Eagles' O-line appears to be a Roseman obsession

The Eagles were understandably excited Friday afternoon as they trotted out their new outside-receiver duo. With the additions of Alshon Jeffery and Torrey Smith, they had rapidly addressed their biggest offensive need on the first day of free agency and, at the very least, they deserved some polite applause. Celebratory spelling should be reserved for the regular season.

Oddly, however, de facto general manager Howie Roseman also opted to do a little bit of bragging about his offensive line after the team signed free-agent guard Chance Warmack to a one-year deal worth $1.3 million and re-signed reserve Stefen Wisniewski to a three-year deal worth a reported $9 million. Warmack, the former first-round pick of the Tennessee Titans, will be reunited with Jeff Stoutland, the Eagles' offensive line coach who was in that same role at Alabama when Warmack mauled defenders for the Crimson Tide.

Roseman was asked if Warmack's arrival would lead to center Jason Kelce's departure and he sure did elaborate after initially saying "no."

"In fact, the first thing we talked about this morning was the outstanding depth that we have on the offensive line," Roseman said. "When you look at it, you can say you're committed to the lines, but then your actions have to reflect that. . . . It's a position around the league that people are looking for, so we're really excited and our plan is to keep all of those guys."

It will be impossible for the Eagles to keep all 17 offensive linemen who are on the team's offseason roster unless coach Doug Pederson is secretly concocting an empty-backfield offense with two wide receivers and no tight ends. Still, Roseman returned to raving about the depth along the offensive line when asked if getting Carson Wentz two veteran receivers was vital to the young quarterback's development.

"I think you go back to how we started this," Roseman said. "We believe in the lines and building along the lines. It would be a disservice for us to not also talk about our offensive line because it starts up front, and if [Wentz] doesn't have time to throw it doesn't matter who we have on the outside."

Of course those of us fortunate enough to have our vision - it did not even require 20-20 - could see last season and during others before it that having lousy receivers can also negate the ability of a decent offensive line. We're quite sure you're sick of that story, so let's listen to Roseman tell us more about the Eagles' offensive line depth.

"I think we have 12 guys of our 17 who have started in the National Football League," he said. "We couldn't count Taylor Hart to that number yet, but if we would I think we'd have 13."

The joke there is that Hart has moved from the defensive line to the offensive line, and if he ever makes a start on the other side of the ball it will be a good story. The greater likelihood is that his time in the league is running out after three seasons, which is just about right for the average NFL player.

There's no denying that the Eagles, under Roseman, spend a lot more time and money on the offensive line than not only Chip Kelly during his brief tenure as head personnel man, but also most of the NFL. The Eagles, for example, are the only team in the NFL that has four of its five starting linemen among the top 10 paid at their position. According to the contract website sportrac.com, Lane Johnson is first among right tackles, Jason Peters is sixth among left tackles, Kelce is eighth among centers, and Brandon Brooks is 10th among all guards.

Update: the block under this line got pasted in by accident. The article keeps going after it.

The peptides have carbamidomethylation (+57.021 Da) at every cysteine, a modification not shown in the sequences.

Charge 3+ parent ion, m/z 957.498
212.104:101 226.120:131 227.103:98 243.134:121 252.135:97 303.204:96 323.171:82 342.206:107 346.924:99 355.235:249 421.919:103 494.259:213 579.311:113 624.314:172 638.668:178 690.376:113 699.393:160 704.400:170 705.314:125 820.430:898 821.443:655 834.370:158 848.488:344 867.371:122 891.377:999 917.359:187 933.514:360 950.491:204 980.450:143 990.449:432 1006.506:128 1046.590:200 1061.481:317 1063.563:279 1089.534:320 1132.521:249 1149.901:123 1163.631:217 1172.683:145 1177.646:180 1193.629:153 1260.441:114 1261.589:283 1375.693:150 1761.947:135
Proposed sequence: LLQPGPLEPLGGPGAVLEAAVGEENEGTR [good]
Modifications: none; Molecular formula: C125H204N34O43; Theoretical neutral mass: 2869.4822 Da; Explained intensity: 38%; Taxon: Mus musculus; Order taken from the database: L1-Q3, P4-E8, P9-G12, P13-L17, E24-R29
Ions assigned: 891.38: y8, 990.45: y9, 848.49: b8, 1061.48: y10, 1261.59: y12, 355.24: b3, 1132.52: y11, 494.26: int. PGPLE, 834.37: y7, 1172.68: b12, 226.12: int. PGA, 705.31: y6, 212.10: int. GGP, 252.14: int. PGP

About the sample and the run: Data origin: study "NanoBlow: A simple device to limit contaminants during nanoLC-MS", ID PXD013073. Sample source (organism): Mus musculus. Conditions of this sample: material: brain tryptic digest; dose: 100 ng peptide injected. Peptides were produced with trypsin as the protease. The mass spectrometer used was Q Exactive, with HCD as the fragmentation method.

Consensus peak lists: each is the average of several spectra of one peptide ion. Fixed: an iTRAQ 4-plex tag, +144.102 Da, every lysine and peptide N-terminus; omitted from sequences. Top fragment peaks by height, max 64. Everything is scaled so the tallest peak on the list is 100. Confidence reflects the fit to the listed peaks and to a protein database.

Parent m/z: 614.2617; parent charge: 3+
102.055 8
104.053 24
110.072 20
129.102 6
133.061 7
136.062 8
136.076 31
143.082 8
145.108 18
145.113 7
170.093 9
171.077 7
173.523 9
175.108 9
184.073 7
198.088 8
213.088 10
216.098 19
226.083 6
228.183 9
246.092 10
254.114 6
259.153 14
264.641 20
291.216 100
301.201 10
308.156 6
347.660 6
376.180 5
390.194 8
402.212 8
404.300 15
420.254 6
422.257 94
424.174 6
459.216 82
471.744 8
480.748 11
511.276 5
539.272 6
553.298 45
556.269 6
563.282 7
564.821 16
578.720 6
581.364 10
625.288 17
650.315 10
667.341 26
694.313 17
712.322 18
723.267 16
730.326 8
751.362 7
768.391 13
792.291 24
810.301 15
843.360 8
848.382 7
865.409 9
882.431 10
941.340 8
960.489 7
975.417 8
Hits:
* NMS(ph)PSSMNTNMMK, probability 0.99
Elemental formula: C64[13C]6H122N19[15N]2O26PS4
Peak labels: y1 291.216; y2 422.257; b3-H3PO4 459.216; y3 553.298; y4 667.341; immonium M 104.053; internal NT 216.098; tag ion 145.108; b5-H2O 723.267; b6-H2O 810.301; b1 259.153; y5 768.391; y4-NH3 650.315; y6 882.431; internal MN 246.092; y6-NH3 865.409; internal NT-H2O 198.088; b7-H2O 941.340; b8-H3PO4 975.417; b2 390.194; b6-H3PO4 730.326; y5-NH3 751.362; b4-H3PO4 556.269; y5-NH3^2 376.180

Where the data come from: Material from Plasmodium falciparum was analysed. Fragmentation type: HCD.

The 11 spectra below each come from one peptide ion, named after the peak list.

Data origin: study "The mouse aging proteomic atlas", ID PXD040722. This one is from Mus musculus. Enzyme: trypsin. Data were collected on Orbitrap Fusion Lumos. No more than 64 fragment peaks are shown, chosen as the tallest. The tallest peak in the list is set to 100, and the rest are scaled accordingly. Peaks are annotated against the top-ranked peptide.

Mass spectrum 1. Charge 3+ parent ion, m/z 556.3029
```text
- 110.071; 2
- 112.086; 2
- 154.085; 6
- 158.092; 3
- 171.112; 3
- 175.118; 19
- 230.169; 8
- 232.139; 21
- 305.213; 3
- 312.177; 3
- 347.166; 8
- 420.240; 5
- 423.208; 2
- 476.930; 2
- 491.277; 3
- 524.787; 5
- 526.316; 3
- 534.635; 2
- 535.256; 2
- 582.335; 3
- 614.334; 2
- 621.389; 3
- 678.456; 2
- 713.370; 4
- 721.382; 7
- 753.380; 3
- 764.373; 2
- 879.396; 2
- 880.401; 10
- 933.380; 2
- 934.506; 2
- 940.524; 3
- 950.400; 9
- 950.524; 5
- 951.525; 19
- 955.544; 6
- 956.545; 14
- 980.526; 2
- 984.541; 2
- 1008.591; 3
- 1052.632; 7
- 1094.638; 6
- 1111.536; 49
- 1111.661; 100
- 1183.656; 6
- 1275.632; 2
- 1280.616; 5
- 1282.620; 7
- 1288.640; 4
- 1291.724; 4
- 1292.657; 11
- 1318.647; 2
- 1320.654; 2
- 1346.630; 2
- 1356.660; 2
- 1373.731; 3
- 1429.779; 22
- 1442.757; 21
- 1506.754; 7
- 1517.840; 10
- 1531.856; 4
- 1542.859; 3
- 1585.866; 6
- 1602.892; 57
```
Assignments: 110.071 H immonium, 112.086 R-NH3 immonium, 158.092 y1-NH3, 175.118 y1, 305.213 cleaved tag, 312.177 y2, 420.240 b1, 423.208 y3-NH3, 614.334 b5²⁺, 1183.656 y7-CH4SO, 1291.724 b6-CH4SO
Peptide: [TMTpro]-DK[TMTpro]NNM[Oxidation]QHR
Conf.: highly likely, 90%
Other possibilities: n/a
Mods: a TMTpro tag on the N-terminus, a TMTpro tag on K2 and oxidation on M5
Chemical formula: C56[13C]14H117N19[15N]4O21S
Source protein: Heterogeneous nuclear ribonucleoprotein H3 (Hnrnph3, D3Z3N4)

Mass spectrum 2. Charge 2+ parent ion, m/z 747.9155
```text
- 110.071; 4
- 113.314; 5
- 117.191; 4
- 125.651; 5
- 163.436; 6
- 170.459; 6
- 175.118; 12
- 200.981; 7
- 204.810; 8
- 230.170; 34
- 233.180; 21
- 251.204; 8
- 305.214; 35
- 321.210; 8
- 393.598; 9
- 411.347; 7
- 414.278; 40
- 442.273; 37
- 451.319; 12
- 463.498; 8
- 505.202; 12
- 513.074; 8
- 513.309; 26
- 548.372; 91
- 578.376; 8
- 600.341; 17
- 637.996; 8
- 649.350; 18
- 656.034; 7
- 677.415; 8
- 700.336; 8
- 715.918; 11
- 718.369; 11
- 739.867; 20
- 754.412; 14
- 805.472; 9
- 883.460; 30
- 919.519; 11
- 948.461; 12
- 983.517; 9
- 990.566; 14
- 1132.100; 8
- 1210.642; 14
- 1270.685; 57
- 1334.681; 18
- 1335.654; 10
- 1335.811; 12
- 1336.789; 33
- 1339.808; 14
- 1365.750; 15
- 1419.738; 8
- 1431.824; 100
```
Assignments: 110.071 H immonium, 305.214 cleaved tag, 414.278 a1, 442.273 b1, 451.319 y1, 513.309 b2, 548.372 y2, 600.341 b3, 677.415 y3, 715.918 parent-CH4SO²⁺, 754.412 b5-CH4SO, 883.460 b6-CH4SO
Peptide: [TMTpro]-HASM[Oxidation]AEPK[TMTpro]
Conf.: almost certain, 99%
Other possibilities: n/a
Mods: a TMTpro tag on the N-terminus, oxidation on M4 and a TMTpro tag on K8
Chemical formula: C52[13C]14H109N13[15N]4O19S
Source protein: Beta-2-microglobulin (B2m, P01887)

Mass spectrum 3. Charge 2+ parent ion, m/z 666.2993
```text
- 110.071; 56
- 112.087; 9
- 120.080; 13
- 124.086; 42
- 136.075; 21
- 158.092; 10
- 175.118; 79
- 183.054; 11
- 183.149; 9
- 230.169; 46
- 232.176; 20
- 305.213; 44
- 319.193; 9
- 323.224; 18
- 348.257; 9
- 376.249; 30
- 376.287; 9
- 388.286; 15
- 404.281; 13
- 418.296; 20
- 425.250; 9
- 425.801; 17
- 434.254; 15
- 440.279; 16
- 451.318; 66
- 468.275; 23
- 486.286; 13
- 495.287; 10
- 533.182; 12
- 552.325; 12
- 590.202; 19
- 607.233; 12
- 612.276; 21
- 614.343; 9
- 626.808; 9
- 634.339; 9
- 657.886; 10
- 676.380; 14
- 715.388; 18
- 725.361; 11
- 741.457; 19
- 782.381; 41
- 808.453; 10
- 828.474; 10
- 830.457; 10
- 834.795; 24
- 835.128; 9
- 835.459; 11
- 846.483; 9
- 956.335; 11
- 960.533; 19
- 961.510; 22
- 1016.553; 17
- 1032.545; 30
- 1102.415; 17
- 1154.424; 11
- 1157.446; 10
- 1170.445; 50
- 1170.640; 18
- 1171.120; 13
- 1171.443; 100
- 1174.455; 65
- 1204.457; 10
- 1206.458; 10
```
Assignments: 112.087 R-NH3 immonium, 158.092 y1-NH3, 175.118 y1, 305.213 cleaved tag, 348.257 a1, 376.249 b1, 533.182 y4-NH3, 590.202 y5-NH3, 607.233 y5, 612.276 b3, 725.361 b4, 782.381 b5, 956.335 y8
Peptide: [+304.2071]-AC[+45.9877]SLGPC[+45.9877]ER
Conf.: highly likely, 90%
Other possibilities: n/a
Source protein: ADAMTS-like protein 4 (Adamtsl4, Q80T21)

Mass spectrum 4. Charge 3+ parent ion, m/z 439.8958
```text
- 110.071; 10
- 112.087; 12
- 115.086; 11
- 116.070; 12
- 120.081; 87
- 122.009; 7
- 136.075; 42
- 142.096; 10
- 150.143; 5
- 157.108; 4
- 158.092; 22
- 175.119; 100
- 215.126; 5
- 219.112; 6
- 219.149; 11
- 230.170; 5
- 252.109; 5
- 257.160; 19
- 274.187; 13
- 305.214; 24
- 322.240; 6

The website also lists the Eagles as spending a league-high $43.7 million on its 16 offensive linemen. Apparently the memo that Hart has moved to offense has not reached the site yet. Regardless, the Eagles' total is $5.2 million more than the next highest team, the Pittsburgh Steelers. The Eagles are one of only three teams to spend more than 25 percent of their salary-cap total on the offensive line.

Here's the big question: Did the Eagles get the bang for their buck along the offensive line last season?

Some numbers: The offense finished 22nd in yards per game, 16th in points per game, 20th in third-down conversions, and 17th in fourth-down conversions. Wentz was hit 98 times, the ninth highest total in the league. He was sacked 33 times, which was 13th in the NFL but last in the NFC East. The Eagles did lead the league in time of possession after finishing last in that department during Kelly's three seasons as head coach.

The reasons for all those numbers are subjective, of course. It's difficult to get an entirely fair grade without watching every snap while also having the knowledge of what a lineman was supposed to do on a given play. The Eagles, of course, also had to deal with Johnson's 10-game suspension, but if you're going to boast about depth then you should be able to handle a man down, even one as talented as Johnson.

Dallas got a lot more for a lot less money out of its offensive line a year ago, and that really should be the goal. The Cowboys, however, have already lost two offensive linemen this offseason - Ronald Leary signed with Denver and Doug Free retired - so the title of best offensive line in the division could be up for grabs. Based on his spending and his comments Friday, Roseman believes that the line is the key to winning an even bigger title. He made that clear even on a day on which he signed two new wide receivers.

bbrookover@phillynews.com

@brookob